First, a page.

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FANTASTIC BEASTS: THE CRIMES OF GRINDELWALD

A Crime Against Good Movies

Eddie Redmayne
Eddie Redmayne
Warner Brothers
 134 Minutes
RatedPG-13
Directed by: David Yates
Starring: Eddie Redmayne, Johnny Depp   
D+
Fantastic Beasts: The Crimes of Grindelwald

 

Somewhere around the two-hour mark of Fantastic Beasts: The Crimes of Grindelwald, I glanced at my watch and realized that there were only 15 minutes left in the movie, including the sure-to-be-lengthy credits. At that point, I realized two things. First, there was no way that the screenwriters could wrap up the story in the remaining time, meaning that I would be subjected to either a lame, indeterminate ending or, worse, a cliffhanger utterly devoid of emotion. Second, the only real crime I had witnessed in the earlier part of the film was the theft of two hours of my time that I would never get back.

 

Fantastic Beasts: The Crimes of Grindelwald is the second in an apparent series of Fantastic Beasts films set in the enormously popular Harry Potter universe. Since neither author J.K. Rowling nor Warner Brothers wanted to kill off their prize cash cow at the conclusion of the eight-film Harry Potter series, Rowling went back to the drawing board and penned the first Fantastic Beasts film, loosely based on a short “guidebook” Rowling wrote after the publication of her first Harry Potter novel. The guidebook was a tongue-in-cheek reference work describing several bizarre creatures that inhabited the Potter universe. But, after the finale of the Potter series, the two-part Harry Potter and the Deathly Hallows, Rowling turned those creatures into a screenplay for a prequel to the Potter stories set in the 1920s.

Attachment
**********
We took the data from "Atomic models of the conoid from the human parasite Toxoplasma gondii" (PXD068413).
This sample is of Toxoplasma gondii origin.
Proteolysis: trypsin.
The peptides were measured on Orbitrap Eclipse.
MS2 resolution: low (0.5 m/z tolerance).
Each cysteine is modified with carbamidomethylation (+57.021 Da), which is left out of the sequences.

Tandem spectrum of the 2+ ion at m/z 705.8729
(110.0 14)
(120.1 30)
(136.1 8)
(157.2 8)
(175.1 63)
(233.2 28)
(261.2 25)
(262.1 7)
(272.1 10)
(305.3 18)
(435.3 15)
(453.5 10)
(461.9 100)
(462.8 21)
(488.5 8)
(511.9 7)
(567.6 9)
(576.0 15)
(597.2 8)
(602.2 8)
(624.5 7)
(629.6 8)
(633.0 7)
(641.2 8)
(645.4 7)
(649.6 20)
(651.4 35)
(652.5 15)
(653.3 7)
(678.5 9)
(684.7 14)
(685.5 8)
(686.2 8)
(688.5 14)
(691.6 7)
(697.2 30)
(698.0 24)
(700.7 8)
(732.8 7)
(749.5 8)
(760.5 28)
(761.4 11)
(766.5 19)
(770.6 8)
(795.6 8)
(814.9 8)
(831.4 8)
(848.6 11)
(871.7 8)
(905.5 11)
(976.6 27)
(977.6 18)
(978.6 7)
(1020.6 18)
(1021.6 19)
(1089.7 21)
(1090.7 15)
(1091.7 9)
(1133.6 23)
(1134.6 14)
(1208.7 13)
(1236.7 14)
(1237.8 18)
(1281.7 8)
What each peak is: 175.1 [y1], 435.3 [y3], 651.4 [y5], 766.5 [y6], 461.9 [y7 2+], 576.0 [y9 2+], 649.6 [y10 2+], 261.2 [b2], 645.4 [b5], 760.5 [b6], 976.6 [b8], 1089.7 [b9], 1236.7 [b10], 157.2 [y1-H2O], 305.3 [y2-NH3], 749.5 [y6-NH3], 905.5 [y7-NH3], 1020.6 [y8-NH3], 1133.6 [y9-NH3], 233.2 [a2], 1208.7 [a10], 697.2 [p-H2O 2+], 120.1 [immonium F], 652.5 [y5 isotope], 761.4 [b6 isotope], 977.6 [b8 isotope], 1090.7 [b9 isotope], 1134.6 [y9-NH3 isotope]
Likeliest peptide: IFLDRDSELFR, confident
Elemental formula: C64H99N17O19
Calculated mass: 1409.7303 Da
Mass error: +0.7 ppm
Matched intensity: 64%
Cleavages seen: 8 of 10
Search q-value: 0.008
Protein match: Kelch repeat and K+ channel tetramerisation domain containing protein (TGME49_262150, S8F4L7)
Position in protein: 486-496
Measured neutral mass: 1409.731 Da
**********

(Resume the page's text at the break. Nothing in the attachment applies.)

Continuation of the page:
That first movie, Fantastic Beasts and Where to Find Them worked surprisingly well, mainly because the CGI beasts themselves, such as a kleptomaniacal platypus called the Niffler, appealed to audiences, as did the story’s hero, Newt Scamander (Eddie Redmayne). Newt was a klutzy but good-hearted wizard who related far better to the beasts in his care than to either humans or wizards around him. The film had other likable characters as well, like Newt’s human sidekick Jacob (Dan Fogler). Had it been a standalone effort, like the recent Star Wars story, Rogue One, that first Fantastic Beasts film would have been a welcome addition to the Harry Potter canon.

 

Unfortunately for moviegoers, J.K. Rowling always envisioned Fantastic Beasts as a franchise of its own. To that end, she introduced the character of Gilbert Grindelwald (Johnny Depp) in a cameo at the end of the first Fantastic Beasts movie and made it clear that he would figure prominently in the sequel. At one time, the mere thought of Depp being involved in a franchise would have been welcome news, but by 2016, he was about as pleasant a sight to most in the audience as Jack Sparrow at one’s wedding.

 

True to Rowling’s word, Gilbert Grindelwald is the primary villain in the eponymous Crimes of Grindelwald, and, after escaping from the custody of the Magical Congress of the United States of America (MACUSA), he easily recruits many other wizards to his cause, the worldwide eradication of the non-magical Muggles. To achieve his goal, Grindelwald has to find Credence Barebone (Ezra Miller), a young wizard of sorts who apparently possesses some great power that can be used for nefarious purposes by Grindelwald. Credence was also apparently dead at the end of the first Fantastic Beasts movie, but, as we all know, being dead in fantasy movies and being really, finally dead are two different things.